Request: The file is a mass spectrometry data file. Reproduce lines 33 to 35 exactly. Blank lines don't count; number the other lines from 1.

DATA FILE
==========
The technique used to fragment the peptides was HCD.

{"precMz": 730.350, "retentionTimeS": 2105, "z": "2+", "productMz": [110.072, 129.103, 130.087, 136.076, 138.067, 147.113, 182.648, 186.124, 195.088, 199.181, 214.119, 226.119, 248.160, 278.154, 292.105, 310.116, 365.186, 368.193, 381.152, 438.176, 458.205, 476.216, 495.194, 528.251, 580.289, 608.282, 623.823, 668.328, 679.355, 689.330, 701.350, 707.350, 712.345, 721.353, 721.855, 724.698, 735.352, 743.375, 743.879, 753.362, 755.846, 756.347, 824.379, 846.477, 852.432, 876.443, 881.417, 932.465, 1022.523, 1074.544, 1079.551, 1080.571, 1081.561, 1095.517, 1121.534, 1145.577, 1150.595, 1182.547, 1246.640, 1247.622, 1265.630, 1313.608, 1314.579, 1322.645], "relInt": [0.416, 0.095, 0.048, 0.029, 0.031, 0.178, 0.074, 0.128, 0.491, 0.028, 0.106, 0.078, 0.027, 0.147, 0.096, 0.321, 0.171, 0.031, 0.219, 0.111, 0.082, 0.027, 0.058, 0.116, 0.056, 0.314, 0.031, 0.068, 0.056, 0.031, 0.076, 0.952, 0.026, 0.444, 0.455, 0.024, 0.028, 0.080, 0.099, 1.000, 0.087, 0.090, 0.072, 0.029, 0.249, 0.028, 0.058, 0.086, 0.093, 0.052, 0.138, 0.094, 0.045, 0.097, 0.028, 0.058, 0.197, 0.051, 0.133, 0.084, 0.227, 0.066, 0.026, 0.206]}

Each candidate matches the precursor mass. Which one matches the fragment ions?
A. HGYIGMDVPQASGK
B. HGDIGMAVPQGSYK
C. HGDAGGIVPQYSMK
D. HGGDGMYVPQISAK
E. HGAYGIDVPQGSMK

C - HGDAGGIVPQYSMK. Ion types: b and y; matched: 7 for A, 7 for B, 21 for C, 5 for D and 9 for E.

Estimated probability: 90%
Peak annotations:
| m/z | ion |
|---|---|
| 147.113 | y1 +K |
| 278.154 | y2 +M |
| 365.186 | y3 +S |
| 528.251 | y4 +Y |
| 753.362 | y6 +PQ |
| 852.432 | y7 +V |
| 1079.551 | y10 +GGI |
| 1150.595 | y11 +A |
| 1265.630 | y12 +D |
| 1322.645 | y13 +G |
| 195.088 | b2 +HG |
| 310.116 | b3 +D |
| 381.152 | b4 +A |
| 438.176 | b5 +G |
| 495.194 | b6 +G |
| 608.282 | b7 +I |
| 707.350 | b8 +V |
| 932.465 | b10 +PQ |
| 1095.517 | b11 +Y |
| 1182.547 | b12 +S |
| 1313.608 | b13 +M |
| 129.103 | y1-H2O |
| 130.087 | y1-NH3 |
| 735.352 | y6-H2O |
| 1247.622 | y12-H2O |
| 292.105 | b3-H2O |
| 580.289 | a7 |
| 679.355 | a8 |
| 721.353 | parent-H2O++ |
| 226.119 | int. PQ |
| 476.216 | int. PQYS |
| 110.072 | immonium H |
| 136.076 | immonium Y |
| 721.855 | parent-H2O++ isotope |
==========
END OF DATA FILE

| 1182.547 | b12 +S |
| 1313.608 | b13 +M |
| 129.103 | y1-H2O |